Electric Picnic 2008: Sunday
My Bloody Valentine, Grinderman and Sinead O'Connor all star on Sunday, but the abiding question remains: were the Sex Pistols any good?
Ruraidh Conlon O'Reilly, 01 Sep 2008
In more sedate times, Stradbally would be woken by church bells of a Sunday morning. Pity the poor campers, then, who awoke to a My Bloody Valentine soundcheck. The day is a scorcher and finally, finally, finally the atmosphere arrives to match the occasion.
The perennial Dublin Gospel Choir provide spiritual cornflakes first thing on the main stage, with ‘Oh Happy Day’ and ‘When The Saints Go Marching In’ lifting the mood. The excellent Dublin Big Band are to be found off the beaten track in the IMC World stage. With repertoire from John Coltrane and Count Basie it’s perfect Sunday afternoon music, further improved when the band leader encourages us to “enjoy the Sex Pistols.”
Adrian Crowley and Mark Geary present their singer-songwritery wares, before the sexed-up New York groove of Hercules and Love Affair in the Electric Arena brightens up affairs.
“This is going to be a soft, gentle set… I hope it’ll make up for a lot of the stressful music you’re gonna hear later” says Sinead O’Connor, backed by a guitarist and keyboardist. Sensibly closing with ‘Nothing Compares 2U’, the singalong is mighty. Then it’s over to the main stage for Michael Franti and Spearhead, a feel-good performance set against the backdrop of two fingers giving the peace sign. Relentlessly entertaining, Franti takes on ‘Pass The Dutchie’ and leaves thousands smiling.
Krautrockers Faust embody a different brand of crowd interaction though. Kicking into an industrial dirge that hardly ever lets up, things plod along in the same vein before, very suddenly, all hell breaks loose. A chainsaw is produced, and sparks begin to fly as it meets the metal of an old oil drum. There are two huge canvasses onstage, and Dulux is applied liberally. Jean-Hervé Péron tosses bundles of cut grass into the front rows, and chucks a slab of Kingspan insulation in there too. This may be the “stressful music” Sinead O’Connor had warned us about.
Grinderman, in their own rock and roll way, are no less frantic. Essentially fronting a stripped down Bad Seeds, the unstoppable Nick Cave is matched by the lunatic energy of Warren Ellis, who repeatedly smashes cymbals with a pair of maracas. ‘No Pussy Blues’ is deranged – as is all of their set, save for the poignant but no less twisted ‘Man On The Moon’. “That was the last Grinderman show for a while”, says Cave, but relents for a surprise encore of Bad Seeds standard ‘Tupelo’.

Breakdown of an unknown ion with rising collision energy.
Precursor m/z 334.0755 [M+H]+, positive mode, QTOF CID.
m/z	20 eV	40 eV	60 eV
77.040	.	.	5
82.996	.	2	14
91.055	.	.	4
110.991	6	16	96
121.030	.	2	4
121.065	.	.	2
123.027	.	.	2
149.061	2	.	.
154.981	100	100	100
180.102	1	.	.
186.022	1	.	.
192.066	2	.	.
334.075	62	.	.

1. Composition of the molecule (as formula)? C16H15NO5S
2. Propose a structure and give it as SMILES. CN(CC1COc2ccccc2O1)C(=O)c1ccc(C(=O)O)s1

The earplugs are handed out for My Bloody Valentine (pictured). We don’t get much more from Kevin Shields than “hi” and then that enormous vicious wall of white noise, but that’s ok. It is a different beast to their earlier reunion shows: the setting less controlled, the occasion not as unique. Up close it’s an impossible feat of endurance, and those who are out of their depth are easily spotted. The middle of the tent, though, is where the music shimmers and the light show makes sense. There is no compromise whatsoever here: no effort at showmanship, no sense of the festival. Opener ‘When You Sleep’ begins the onslaught, and much of Loveless is aired. ‘Only Shallow’ is a savage gem: “I’ve waited sixteen years to hear that song live,” shouts one punter, finger in ears. The wings of the stage tell another story: from Grinderman to Louis Walsh, a lot of people have waited sixteen years to hear that song live.
Why leave early? To go from one nostalgia trip to another. The Sex Pistols’ main stage headliner is a triumph of farce over festival spirit. Arriving onstage to ‘When Irish Eyes Are Smiling’, they open with a pisstake country bumpkin version of ‘Pretty Vacant’ before the real deal hits like a bomb: Steve Jones’s guitar sound is immense and the whole band is on the money. Court jester Johnny Rotten, dressed like a military Big Bird in camouflage attire, provokes and insults an audience there to be entertained rather than confronted. Swigging from a bottle of brandy, you either get it or you don’t: mooning the crowd is either an act of defiant nonconformist brattishness or a joke fallen on deaf ears. Bottles are thrown, giving Rotten the opportunity to harangue the crowd further, walking off on two occasions.
No matter. That’s all part of the occasion, all part of the deal that allows a band who released their only album in 1977 come along 31 years later and headline a festival. They run through the hits and covers from ‘Holidays In The Sun’ through ‘No Fun’ and beyond ‘God Save The Queen’. They sound great.
Yes, but is it a great spectacle or complete rubbish? Oddly, it’s both. It’s the cheesy pantomime you can’t help but watch, with Rotten cast as the villain. Who’s the hero? Perhaps the audience. A weekend spent at the midpoint of infinity is tiring, and after three days’ revelry their faces bear the mark of happy exhaustion. The abiding, abhorrent memory? Johnny Rotten’s backside beaming over thousands of pogoing people stuck between love and hate.
Five years of Electric Picnic. Five years at the midpoint of infinity. Here's to five more.